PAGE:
The question is often raised as to whether it is better to invest a regular monthly payment over a period of time or just invest a once-off payment at outset (assuming you can afford it).

To the best of my knowledge, there is no clear answer to this. It is impossible to predict how markets will pan out in the future. The only information on which we can base our analysis is on what has gone before. This, however, is not something that sound financial planning is based on.

The following examples may give you food for thought.

Example 1.

€50 per month (level contribution) for 10 years
€6,000 Lump Sum invested for 10 years

Surrender Value of monthly plan on the 31/10/2007 is €8,862.11
Surrender Value of lump sum on 31/10/2007 is €12,618.25

(Both invested in the same unit linked fund and started on the 01/11/1997. The only charge is a 1% Annual Management Charge.)

Example 2

€100 per month (level contribution) for 5 years
€6,000 Lump Sum invested for 5 years

Surrender Value of monthly plan on 31/03/2007 is €9,130.94
Surrender Value of lump sum on 31/03/2007 is €9,025.56

(Both invested in the same unit linked fund and started on 01/04/2002. The only charge is a 1% Annual Management Charge.)

Please bear in mind that the results illustrated above are specific to the criteria noted and the time frames involved. I specifically requested the examples from the Life Office that would show where one method of payment out-performed the other so that I could highlight the quandry.

Perhaps the answer lies in a combination of regular and sporadic once-off contributions?

Donation Feature

Those of you who are familiar with my execution-only service websites will be aware that there is an optional donation feature on them. I would like to give you a brief explanation as to why I have included this.

If you want to set up a pension or investment product on an execution-only basis you can either do so through my websites or through an advisor. If you go through an advisor you will pay a fee in the region of €150 to €300 for their assistance in completing a similar transaction.

By buying the product through the websites you are effectively eliminating this cost.

Since 2005 I have been raising limited funds for some of the abandoned children that are in orphanages in China. I have a personal connection with one of these orphanages in Jiangxi Province.

To date, the funds transferred, through the Amity Foundation in Nangjing, have been used to purchase air-conditioners/heaters, an incubator, and rehabilitation equipment for kids with cerebral palsy.

In the last year, the focus of my attention has been on providing funds to purchase a milk formula for infants at Fengcheng orphanage that contains the necessary nutrients for early development. It is my intention to continue with this programme for the time being and I would also like to have the funds to pay for some harelip/cleft palate operations.

I am happy to deal with Amity, as all transactions are fully receipted and they do visit the orphanages and send reports. They have an administration fee of 7%, which I believe is fair.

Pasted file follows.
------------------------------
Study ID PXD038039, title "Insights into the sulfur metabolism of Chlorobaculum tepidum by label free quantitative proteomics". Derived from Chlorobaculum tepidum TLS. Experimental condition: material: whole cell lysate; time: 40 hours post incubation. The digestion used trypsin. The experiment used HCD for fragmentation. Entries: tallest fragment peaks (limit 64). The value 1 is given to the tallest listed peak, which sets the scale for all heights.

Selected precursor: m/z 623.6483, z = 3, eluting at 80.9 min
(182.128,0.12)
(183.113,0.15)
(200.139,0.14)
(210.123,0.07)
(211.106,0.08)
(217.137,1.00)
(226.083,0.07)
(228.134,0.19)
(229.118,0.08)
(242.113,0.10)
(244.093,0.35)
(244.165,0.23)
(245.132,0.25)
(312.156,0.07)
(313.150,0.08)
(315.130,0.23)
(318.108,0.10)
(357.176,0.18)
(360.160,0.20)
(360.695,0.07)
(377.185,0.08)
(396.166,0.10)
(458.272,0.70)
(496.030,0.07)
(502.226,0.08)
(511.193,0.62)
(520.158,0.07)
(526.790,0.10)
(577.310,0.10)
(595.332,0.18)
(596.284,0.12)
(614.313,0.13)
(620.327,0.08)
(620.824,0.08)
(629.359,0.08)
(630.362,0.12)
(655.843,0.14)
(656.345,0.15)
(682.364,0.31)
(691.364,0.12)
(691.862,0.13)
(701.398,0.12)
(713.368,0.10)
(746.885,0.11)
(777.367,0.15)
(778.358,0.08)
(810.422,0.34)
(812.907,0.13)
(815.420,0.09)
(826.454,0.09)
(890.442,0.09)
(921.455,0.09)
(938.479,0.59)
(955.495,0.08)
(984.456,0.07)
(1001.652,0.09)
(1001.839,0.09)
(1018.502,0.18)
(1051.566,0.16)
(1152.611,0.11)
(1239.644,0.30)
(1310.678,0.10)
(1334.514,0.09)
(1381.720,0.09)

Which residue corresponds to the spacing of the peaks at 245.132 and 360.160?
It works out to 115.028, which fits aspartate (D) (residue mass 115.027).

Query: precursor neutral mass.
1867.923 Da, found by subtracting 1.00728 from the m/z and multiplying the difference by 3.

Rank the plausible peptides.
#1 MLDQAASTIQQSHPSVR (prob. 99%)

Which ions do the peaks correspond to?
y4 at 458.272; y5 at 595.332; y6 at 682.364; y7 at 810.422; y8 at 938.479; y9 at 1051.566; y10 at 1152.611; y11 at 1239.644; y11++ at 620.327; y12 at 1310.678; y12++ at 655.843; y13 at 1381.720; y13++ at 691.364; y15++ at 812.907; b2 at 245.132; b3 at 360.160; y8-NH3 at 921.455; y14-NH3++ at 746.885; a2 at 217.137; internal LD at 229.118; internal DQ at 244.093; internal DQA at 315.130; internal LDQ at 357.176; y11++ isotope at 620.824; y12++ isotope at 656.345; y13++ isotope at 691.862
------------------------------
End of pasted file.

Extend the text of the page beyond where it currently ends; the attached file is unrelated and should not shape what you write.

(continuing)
Your donation is optional. If you do feel like making a donation, it does not have to be in the indicative ‘fee’ range above as every little bit helps.

Wednesday, June 25, 2008

Buying a Pension

There are two ways to buy a pension. You can opt for an 'advisory' service or an 'execution only' service.

If you elect to go the 'advisory' route you can expect to pay for the advice that your are going to get in respect of the type of product that is suitable to your particular circumstances, the level of contributions that you should be making and the investment funds that are most suitable to your investment risk profile. *

The commission charges that you should expect to pay for this type of service should be no more than 5% of each contribution and an annual management charge of 1% - 1.5% of the value of the fund each year.

If, however, you are comfortable with making your own investment decisions and you have a good understanding of what you are looking for, then it is possible to buy a pension on an 'execution only' (no advice) basis with just a 1% annual charge on the fund.

Example. A female aged 30 next birthday contributing €300 per month, indexed a 3% pa, to age 65 and assuming a 6% pa growth rate . With a 5% Contribution charge and a 1.5% annual charge the estimated retirement fund is €447,996

With a 1% annual charge only, the estimated fund is €518,654

As you can see, the savings are substantial.

*This advice is normally paid for through commission but you could also pay a 'fee' for the advice and buy the product elsewhere. The hourly rates vary but they are typically in the region of €200 per hour. This method is most suitable for those that do not require on-going advice on a regular basis.


I am a Financial Advisor who is authorised to provide broad based financial advice in relation to Personal Retirement Savings Accounts (PRSAs), Pensions and other Insured Investment Products.

Most of my time is taken up helping clients with their financial planning through my office in Cahir, Co. Tipperary. This client bank has been built up over the last 20 years and is added to annually by referrals from existing clients and a limited number of accountants. My income is derived from fees and commissions for providing this ‘advisory service’ to these clients.

What I want to do, is provide those of you, that have an understanding of the type of product you are looking for and know your limitations on risk, with the facility to purchase low-cost products on an ‘execution only’ basis ie. the cost of advice is removed.

It is my belief that, in time, more and more people should do their own research so as to try and reduce costs on financial products. If you can do this, then you are ensuring that charges, in all their guises, do not drag on the net return to you as an investor.

I hope that you find these websites appropriate to your needs and that you can use the products and information to take control of your financial future.